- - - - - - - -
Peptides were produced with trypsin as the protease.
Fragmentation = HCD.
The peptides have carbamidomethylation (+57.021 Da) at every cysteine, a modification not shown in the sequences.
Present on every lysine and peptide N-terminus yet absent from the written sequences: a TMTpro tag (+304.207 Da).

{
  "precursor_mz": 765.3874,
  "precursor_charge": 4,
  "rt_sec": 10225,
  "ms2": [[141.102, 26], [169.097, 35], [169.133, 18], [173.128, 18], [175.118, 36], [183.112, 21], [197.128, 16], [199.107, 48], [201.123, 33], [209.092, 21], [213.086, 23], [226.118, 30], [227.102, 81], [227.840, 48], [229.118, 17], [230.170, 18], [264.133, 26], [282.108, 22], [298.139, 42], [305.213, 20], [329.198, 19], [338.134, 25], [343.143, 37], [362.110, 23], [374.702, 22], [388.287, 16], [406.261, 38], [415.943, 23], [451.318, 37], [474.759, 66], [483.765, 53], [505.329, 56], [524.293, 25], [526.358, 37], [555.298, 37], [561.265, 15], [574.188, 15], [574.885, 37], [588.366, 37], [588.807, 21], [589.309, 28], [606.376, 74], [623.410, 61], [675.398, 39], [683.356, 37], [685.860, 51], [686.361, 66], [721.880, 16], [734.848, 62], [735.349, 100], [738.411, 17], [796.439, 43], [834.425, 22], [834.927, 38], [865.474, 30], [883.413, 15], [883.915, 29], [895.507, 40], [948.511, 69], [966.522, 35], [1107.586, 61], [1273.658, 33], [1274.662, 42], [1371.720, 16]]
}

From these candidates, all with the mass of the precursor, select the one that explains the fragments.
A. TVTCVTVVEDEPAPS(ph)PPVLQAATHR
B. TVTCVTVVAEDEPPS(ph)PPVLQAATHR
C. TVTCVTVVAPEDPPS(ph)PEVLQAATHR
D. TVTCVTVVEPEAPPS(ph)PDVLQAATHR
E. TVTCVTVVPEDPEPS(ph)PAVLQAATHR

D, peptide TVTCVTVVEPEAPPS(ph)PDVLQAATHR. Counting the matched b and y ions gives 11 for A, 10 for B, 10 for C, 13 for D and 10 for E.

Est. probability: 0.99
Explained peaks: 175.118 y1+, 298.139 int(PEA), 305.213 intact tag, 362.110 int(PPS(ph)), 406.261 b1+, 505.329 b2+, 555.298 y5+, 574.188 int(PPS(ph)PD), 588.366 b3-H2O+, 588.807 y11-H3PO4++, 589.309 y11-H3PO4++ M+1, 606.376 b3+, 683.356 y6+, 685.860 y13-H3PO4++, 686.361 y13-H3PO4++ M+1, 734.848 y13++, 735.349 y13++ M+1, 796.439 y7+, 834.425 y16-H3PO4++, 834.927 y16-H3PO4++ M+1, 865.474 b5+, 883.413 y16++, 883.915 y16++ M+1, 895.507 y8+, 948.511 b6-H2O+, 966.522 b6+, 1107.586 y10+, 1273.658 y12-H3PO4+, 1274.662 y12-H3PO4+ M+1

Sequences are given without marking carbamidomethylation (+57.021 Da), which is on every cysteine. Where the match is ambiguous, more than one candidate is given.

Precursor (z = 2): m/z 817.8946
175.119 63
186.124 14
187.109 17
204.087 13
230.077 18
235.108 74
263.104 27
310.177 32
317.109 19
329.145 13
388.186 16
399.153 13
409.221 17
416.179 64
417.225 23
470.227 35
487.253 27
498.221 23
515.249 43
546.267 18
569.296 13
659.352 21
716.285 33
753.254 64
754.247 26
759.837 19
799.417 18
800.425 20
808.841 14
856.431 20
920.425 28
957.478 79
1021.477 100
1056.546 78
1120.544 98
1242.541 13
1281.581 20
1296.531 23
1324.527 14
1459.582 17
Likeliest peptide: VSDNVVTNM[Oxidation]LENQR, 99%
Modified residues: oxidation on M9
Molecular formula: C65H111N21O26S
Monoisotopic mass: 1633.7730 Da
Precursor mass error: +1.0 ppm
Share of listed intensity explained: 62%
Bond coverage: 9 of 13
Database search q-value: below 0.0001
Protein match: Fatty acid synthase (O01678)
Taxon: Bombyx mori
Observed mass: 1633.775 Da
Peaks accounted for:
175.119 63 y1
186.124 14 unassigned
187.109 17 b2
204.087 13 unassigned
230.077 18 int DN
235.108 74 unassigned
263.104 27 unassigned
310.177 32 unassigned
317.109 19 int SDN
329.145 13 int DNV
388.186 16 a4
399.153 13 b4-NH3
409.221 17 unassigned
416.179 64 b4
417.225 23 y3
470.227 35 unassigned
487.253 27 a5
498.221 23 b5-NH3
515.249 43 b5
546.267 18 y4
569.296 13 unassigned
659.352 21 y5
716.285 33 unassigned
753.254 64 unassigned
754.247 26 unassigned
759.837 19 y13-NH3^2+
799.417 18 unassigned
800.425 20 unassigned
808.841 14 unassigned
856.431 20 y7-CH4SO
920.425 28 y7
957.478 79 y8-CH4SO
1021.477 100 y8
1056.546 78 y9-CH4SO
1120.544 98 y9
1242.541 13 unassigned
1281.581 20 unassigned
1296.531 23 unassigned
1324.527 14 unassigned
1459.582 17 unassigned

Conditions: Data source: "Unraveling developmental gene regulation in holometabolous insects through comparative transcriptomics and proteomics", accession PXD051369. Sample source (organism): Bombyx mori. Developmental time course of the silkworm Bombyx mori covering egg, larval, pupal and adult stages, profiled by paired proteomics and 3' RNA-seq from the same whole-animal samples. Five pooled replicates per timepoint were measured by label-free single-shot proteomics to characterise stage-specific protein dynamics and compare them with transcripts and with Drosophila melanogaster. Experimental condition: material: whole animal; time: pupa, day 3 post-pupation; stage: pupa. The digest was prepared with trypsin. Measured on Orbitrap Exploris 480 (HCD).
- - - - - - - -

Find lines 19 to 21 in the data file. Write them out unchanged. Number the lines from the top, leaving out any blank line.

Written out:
Explained peaks: 175.118 y1+, 298.139 int(PEA), 305.213 intact tag, 362.110 int(PPS(ph)), 406.261 b1+, 505.329 b2+, 555.298 y5+, 574.188 int(PPS(ph)PD), 588.366 b3-H2O+, 588.807 y11-H3PO4++, 589.309 y11-H3PO4++ M+1, 606.376 b3+, 683.356 y6+, 685.860 y13-H3PO4++, 686.361 y13-H3PO4++ M+1, 734.848 y13++, 735.349 y13++ M+1, 796.439 y7+, 834.425 y16-H3PO4++, 834.927 y16-H3PO4++ M+1, 865.474 b5+, 883.413 y16++, 883.915 y16++ M+1, 895.507 y8+, 948.511 b6-H2O+, 966.522 b6+, 1107.586 y10+, 1273.658 y12-H3PO4+, 1274.662 y12-H3PO4+ M+1

Sequences are given without marking carbamidomethylation (+57.021 Da), which is on every cysteine. Where the match is ambiguous, more than one candidate is given.

Precursor (z = 2): m/z 817.8946